Several studies have evaluated the influence of nutrients (24, 34) and soil (8, 11, 23, 31) on transformation efficiency. Less information is available on the influence of adsorbed DNA conformation on transformation efficiency. Pietramellara et al. speculated that the decrease in transformation rates they observed upon repeated wetting and drying cycles of adsorbed DNA was due to conformational changes (28). Cai et al. also speculated that differences in the conformation of adsorbed DNA could be responsible for lower transformation efficiencies for DNA bound to kaolinte and inorganic clays (2), based on their previous work characterizing adsorption to different surfaces (3). Detailed characterizations of the conformation of adsorbed DNA only recently became feasible, and the influence of the conformation of adsorbed DNA on transformation frequencies has not, to our knowledge, been systematically investigated.
Characterization of the mass and conformation of DNA adsorbed on different surfaces can be accomplished using quartz crystal microbalance with dissipation (QCM-D) (7, 22). QCM-D measurements are based on the shift in frequency (ΔF) and the decay in vibrating energy (ΔD) that occur as molecules adsorb to piezoelectric sensors (29, 33). Viscosity, elastic shear modulus, and effective thickness of the adsorbed material can be determined by fitting the frequency and dissipation data to the viscoelastic Voigt model (7). Based on Nguyen and colleagues' previous work with plasmid DNA adsorption on silica and NOM-coated surfaces, increasing electrolyte concentrations and the presence of divalent cations favor DNA adsorption (20-22). In addition, inner sphere complexation by Ca2+ with DNA phosphate backbone allows the formation of DNA-adsorbed layers that are more compact than the DNA-adsorbed layer formed by charge shielding in solution with a high Na+ concentration (20-22).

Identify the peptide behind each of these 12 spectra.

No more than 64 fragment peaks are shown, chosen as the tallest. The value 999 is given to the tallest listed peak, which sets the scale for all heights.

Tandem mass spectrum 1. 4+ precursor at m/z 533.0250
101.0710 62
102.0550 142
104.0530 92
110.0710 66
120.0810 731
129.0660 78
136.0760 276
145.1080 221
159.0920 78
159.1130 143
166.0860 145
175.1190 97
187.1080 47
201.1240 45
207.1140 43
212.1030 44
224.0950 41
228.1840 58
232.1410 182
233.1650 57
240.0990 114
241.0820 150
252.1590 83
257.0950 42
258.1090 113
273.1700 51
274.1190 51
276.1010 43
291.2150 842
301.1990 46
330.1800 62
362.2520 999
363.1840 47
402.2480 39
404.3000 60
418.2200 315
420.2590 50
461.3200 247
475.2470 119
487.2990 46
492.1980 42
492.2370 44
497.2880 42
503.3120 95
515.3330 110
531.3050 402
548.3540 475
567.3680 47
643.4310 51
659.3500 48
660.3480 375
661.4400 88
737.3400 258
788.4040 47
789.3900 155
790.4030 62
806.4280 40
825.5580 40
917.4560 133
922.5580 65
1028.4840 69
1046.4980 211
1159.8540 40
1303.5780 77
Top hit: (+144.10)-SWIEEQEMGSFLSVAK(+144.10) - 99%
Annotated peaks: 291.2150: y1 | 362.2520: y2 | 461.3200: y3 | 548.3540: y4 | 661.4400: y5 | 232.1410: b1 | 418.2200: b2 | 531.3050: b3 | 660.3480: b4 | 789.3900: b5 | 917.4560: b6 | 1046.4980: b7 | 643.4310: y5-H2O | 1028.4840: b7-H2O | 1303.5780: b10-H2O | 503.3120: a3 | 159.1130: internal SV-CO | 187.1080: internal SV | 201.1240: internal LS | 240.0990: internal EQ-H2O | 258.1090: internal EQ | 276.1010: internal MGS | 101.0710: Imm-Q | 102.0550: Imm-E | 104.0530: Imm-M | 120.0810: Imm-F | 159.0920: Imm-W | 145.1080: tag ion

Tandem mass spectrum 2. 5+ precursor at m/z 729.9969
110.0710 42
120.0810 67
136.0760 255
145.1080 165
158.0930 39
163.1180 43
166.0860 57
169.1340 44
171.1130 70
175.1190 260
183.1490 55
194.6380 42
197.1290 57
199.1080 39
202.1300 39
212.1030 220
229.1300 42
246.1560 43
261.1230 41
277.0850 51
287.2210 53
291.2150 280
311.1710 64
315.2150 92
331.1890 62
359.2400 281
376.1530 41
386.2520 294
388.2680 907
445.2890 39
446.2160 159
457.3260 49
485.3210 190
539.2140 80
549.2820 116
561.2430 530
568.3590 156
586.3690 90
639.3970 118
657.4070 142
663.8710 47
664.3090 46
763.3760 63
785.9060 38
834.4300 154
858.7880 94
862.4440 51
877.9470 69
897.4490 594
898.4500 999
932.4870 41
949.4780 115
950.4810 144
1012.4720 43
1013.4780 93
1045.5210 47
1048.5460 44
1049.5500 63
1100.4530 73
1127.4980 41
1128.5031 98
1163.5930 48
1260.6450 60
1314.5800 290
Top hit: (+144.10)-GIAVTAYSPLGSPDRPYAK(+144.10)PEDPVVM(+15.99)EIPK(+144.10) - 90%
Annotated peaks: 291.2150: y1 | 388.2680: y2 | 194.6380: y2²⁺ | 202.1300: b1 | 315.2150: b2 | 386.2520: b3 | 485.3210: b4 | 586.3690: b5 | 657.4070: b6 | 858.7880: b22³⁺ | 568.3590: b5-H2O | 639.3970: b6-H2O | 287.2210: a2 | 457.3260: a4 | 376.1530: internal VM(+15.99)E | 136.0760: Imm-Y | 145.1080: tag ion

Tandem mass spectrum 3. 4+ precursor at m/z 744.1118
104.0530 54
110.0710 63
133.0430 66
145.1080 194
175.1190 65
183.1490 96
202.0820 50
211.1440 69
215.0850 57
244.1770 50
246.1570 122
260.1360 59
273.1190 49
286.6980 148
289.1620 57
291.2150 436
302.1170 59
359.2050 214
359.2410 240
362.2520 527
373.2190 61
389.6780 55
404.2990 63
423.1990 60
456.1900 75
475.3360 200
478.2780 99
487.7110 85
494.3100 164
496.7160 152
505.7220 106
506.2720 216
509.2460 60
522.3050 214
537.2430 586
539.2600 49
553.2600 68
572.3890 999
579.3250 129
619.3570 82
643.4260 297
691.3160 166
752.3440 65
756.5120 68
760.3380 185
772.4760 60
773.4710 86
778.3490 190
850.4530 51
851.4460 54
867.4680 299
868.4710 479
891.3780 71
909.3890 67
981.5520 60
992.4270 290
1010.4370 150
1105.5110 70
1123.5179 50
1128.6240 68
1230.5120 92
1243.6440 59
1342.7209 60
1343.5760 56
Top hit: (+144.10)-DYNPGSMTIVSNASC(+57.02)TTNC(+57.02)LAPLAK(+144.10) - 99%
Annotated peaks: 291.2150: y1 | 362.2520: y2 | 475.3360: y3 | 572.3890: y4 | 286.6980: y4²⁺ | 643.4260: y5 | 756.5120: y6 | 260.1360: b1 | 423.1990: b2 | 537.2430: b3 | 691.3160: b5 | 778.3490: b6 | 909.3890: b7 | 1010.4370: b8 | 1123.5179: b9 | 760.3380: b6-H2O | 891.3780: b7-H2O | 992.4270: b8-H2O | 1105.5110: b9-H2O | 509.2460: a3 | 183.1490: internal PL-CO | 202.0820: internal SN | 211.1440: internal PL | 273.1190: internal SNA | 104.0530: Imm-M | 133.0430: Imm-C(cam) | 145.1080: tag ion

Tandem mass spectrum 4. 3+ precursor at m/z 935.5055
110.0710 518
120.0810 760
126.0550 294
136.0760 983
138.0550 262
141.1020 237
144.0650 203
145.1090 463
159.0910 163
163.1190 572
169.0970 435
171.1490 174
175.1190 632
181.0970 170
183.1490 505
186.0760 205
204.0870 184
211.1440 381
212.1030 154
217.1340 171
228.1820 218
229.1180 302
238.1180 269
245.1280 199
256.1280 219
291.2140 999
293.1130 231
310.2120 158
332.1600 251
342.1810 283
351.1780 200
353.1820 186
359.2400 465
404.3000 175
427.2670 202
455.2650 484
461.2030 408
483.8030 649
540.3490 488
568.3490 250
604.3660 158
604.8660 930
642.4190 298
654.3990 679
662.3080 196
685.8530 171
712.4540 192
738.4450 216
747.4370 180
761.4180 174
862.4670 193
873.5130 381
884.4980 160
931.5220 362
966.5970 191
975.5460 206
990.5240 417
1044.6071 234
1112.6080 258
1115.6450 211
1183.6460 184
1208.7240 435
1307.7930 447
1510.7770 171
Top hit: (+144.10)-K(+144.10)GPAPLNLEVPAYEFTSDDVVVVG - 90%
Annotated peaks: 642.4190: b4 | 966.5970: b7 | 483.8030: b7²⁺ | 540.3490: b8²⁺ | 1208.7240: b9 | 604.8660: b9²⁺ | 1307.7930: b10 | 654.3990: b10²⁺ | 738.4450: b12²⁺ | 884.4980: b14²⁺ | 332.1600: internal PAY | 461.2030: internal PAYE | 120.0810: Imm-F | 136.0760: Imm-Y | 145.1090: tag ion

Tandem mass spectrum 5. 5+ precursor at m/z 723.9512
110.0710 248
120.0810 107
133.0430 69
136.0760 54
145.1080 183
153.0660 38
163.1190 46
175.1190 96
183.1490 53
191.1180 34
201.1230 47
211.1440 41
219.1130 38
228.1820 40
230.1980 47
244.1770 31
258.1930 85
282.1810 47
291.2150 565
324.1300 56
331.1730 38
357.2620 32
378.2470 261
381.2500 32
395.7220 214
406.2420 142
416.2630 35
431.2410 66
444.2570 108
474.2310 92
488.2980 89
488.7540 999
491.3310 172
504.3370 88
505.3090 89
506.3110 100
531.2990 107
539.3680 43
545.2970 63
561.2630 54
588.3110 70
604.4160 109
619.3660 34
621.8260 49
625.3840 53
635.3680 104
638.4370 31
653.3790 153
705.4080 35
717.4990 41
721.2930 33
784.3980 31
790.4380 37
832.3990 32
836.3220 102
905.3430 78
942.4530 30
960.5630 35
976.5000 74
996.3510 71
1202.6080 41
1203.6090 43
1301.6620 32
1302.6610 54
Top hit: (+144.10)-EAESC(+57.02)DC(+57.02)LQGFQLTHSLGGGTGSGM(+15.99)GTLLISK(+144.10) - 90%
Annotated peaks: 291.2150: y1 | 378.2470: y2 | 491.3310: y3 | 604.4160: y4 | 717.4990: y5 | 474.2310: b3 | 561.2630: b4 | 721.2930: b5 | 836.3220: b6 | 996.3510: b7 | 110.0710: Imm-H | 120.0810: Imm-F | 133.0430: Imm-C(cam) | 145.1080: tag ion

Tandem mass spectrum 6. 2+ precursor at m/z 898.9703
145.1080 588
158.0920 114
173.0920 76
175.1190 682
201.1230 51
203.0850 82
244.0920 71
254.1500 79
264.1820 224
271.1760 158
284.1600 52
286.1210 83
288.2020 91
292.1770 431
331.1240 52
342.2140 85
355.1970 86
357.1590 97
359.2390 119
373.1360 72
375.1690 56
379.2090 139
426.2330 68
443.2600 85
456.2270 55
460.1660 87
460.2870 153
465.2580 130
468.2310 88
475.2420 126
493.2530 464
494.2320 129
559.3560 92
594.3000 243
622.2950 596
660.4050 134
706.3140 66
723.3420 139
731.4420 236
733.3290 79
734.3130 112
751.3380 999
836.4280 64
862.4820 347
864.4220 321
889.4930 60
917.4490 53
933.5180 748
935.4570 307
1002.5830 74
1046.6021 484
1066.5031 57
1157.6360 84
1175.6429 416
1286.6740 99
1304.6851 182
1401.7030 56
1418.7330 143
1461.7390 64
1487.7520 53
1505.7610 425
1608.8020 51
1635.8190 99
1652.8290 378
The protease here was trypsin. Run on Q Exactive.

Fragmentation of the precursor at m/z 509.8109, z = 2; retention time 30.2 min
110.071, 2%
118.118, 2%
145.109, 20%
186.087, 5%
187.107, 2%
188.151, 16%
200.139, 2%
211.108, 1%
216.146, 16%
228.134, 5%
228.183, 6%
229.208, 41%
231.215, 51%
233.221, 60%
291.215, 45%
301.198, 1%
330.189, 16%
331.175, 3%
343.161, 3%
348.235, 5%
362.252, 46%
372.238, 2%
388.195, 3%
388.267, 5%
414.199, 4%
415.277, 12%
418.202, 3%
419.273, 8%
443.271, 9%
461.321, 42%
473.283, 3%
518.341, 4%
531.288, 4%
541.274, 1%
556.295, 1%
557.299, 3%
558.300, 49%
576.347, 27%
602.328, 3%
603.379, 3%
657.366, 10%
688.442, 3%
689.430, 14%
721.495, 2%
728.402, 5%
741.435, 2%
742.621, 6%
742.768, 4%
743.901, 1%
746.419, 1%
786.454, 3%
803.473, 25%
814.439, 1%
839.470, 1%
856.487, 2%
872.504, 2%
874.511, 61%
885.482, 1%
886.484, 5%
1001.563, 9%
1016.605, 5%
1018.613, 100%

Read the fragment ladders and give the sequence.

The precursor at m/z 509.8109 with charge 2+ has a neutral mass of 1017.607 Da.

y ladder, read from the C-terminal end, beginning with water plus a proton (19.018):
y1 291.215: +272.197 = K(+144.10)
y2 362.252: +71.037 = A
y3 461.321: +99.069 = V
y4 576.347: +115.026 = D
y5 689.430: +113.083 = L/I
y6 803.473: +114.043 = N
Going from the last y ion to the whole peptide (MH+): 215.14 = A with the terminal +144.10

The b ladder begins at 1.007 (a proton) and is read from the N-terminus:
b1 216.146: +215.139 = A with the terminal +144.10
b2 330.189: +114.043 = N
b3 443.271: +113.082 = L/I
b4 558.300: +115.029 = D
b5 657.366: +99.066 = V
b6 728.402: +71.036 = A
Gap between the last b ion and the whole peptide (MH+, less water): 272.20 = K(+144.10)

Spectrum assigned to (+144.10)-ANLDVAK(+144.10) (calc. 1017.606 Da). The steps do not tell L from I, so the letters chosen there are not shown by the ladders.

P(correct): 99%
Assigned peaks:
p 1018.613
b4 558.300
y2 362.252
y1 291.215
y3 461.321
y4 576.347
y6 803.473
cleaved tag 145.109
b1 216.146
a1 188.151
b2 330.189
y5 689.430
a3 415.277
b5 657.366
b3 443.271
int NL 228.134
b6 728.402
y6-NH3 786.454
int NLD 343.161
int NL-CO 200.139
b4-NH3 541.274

The objective of this study was to investigate both the adsorption of chromosomal DNA to representative soil particle surfaces and the effect of such adsorption on natural transformation. We used QCM-D to characterize the conformation of adsorbed DNA on silica and NOM surfaces under two different solution chemistries (100 mM Na+ and 1 mM Ca2+). The influences of adsorption and of differences in the conformation of the adsorbed DNA on transformation frequencies were tested in a common soil bacterium, Azotobacter vinelandii. A. vinelandii is naturally competent (26) but had not been previously reported to be transformed with adsorbed DNA.
Wild-type A. vinelandii strain DJ was the source of chromosomal DNA. Strain DJ77, which carries a 128-bp deletion in the nifH gene that prevents nitrogen fixation in the presence of molybdenum (12), was used as the recipient. The strains were cultured in modified Burk's (B) medium (32) at 30°C and 170-rpm shaking, with addition of 0.013 mol/liter ammonium acetate (BN medium) for growth of Nif− cells (13).
Chromosomal DNA was purified from cultures grown to an optical density at 560 nm (OD560) between 0.8 and 1.0 using standard procedures (30). Chromosomal DNA was dissolved into endotoxin-free water (catalog number 100371-028; VWR) and stored at −20°C. The concentration of DNA was measured by UV spectroscopy, and the size was monitored by agarose gel electrophoresis (30).